Puppy Scams Exposed – Tips On How To Spot A Scammer

With the pandemic happening and holidays coming up, there are many different fake puppy sellers and rehoming scams.

It is one thing to have been scammed out of money, but the feeling and sadness from realizing you are not getting your own pup are worse. We don’t want you to get scammed or experience this heartbreak.

We all know that registered pups (not backyard breeders) are not cheap. This is why it is in such demand as not many pups are available with the complete requirements. So sometimes we see deals that may be too good to be true, or we’re lucky enough to get one without a waiting list. People tend to buy a puppy at a higher price these days and this is the perfect time for scammers to take advantage. 

Before you buy a puppy, make sure to do some research and check on the red flags to be safe.

A. How does an Online Pet Scam happen?

Pet sellers asking for money upfront via online transfer for reservation, transportation fees, and even “insurance” policy payment could possibly be a SCAM. 

“Pet scams have had the biggest increase in online shopping fraud and have tripled compared to previous years”

BBB’s (Better Business Bureau) report

The average loss of those targeted by a pet scam is around $700 which is one of the highest for all categories of scams and 70% end up losing money. Ever since the pandemic and also Christmas holidays coming up, most people spend their time indoors and consider adopting puppies as a companion at home.

BBB Scam tracker | Petpress

If you’re looking to adopt a puppy, you may want to check out BBB’s scam tracker to check the data on how many scams have happened in your area for awareness. 


B. Where do Scammers Spread the News?

The truth is, you can find them everywhere online – social media pages, groups, websites, or online ads about puppies for sale. They mostly comment and used non-credible links to direct you to their page and show you illegitimate photos or videos taken from any sources.

Be aware that pet scams make use of other people’s images and videos that is a violation of copyright. Of course, not everyone will know which is which, so it is better to ask for more photos or real-time videos for proof. 

Scams could also be LINKS directing to the scammer’s page or marketplace itself wherein the scammer could possibly trick the person interested and ask for an upfront online payment. 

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C. How To Detect a Scammer?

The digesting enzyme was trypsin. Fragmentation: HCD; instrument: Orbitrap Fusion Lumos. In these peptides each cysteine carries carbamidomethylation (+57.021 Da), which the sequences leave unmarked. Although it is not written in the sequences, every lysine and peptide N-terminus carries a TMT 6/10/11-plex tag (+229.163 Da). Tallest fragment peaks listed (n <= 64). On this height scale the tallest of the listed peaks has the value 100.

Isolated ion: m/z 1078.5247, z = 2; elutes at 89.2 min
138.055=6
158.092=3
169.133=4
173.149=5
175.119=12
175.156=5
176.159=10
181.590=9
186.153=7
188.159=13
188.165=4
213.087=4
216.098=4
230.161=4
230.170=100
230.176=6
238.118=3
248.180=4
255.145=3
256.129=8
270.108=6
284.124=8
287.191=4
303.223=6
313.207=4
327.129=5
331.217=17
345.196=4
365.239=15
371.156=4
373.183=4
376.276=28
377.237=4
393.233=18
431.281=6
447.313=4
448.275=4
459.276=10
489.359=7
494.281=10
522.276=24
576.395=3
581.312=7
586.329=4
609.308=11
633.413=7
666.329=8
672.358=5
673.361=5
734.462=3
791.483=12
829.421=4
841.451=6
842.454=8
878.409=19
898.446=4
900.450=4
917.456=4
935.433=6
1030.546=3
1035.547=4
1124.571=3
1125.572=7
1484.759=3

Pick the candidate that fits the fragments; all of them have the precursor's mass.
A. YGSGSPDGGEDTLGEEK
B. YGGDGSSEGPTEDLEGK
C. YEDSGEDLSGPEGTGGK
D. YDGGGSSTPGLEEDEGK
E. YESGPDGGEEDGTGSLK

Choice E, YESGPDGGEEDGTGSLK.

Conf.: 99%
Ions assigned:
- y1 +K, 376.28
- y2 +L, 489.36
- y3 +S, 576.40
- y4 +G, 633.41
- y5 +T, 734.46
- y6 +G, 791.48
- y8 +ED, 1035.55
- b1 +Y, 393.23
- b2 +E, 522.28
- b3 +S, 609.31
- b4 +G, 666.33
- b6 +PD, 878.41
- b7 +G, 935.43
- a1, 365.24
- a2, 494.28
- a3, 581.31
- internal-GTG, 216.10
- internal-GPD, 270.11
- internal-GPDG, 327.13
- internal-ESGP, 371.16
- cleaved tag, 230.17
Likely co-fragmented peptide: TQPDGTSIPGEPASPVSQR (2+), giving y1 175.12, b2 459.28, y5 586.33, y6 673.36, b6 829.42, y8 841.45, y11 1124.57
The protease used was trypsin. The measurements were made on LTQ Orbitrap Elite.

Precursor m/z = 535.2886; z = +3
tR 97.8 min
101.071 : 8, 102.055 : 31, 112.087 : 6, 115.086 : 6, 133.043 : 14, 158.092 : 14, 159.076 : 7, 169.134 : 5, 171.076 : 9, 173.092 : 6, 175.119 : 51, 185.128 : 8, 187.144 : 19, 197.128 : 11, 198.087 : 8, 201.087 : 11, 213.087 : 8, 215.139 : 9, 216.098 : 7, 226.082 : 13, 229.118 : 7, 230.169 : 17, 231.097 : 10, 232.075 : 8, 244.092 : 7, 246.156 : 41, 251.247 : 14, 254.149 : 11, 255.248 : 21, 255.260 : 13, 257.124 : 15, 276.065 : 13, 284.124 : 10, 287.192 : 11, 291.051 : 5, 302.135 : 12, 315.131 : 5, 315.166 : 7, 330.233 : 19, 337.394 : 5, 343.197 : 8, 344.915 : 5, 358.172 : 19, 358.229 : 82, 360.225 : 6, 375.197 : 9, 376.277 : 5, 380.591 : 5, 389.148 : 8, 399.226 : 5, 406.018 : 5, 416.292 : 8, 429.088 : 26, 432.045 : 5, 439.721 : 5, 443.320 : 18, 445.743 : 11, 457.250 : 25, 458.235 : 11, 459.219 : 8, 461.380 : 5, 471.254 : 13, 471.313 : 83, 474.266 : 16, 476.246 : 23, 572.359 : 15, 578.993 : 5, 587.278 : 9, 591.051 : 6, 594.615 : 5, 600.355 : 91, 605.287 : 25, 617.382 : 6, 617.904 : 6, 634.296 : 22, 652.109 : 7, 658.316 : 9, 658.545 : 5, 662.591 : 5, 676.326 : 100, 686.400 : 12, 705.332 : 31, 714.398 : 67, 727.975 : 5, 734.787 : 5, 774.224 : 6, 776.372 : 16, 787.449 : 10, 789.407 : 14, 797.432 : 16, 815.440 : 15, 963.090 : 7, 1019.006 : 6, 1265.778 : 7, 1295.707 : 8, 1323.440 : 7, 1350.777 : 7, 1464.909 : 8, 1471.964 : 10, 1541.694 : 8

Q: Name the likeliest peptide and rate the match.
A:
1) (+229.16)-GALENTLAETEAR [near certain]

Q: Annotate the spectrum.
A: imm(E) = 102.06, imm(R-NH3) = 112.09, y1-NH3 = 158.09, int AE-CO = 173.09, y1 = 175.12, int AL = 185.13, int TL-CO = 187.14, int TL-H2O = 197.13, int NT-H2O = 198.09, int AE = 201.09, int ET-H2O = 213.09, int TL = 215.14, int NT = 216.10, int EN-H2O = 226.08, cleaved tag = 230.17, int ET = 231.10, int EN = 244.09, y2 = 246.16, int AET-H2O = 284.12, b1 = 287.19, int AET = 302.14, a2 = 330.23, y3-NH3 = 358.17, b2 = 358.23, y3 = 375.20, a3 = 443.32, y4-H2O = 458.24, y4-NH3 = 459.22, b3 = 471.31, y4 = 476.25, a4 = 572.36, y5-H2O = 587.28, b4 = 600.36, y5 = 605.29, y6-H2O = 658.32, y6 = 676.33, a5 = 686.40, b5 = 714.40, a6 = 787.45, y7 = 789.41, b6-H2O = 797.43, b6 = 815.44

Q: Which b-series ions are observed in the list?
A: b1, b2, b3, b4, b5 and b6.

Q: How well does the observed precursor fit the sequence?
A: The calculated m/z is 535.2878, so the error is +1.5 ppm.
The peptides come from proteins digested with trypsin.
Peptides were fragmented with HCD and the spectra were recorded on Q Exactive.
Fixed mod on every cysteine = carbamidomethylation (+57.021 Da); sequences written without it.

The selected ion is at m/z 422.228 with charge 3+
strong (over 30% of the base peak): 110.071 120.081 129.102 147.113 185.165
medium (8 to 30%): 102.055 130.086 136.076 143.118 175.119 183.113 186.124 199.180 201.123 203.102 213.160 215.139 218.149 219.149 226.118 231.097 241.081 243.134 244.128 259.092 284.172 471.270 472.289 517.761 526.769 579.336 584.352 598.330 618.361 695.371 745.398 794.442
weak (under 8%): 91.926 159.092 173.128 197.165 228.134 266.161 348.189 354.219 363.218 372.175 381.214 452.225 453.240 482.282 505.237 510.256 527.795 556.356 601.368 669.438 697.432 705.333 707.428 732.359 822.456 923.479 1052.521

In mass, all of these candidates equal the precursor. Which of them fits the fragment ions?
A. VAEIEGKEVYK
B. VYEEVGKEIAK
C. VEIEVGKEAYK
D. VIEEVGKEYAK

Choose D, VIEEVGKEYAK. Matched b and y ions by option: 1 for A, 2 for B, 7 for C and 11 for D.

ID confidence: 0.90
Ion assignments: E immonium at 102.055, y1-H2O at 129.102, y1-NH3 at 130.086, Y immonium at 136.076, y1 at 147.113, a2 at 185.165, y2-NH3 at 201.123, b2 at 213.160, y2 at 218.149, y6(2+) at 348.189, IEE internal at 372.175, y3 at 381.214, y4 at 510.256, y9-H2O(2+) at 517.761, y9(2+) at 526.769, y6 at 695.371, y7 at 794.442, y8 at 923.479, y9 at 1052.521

Unfortunately, it’s hard to detect if someone is a scammer or not. As mentioned earlier, scams happen in social media pages, groups, websites, or online ads about puppies for sale. 

In this example, we can show you how to check if the website of the puppy seller is legitimate. Let’s try out ‘jakegoldenretrievers.com’.

christian black puppy scam
The user attempted to share this bogus website in our Golden Retriever group. 

Next, you can search the website on Petscam’s search feature for pet scam websites and write down the domain name or the person that is selling you puppies.

Jake golden retriever searched on PetScam.
The result of ‘jakegoldenretrievers.com’ is unknown which classifies it as a scammer.

You’ll have to dig through their website or personal profile and ask them to get more information. If their transaction method is in any way suspicious wherein they are hard to contact directly, and images/videos are from any sources on the internet, then you would know that they are scammers. 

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D. Here are 8 things you need to know to avoid getting scammed

1. Real-time Video for Proof

Don’t get engaged by photos. Make sure they include a special video for you, and the video is not taken from someone else, YouTube or social media. If you find out that the video they sent you is from any other source, it’s probably a fake and they probably want to scam you.

2. Verification of Website

verification of website

Real puppy sellers usually have their own website so they can give you more information you need about the puppy. To check whether the website is legit or not, you can use a service like (Who owns this domain) to see the country and sometimes the name of the person who purchased it. You can also see how long it has been in existence.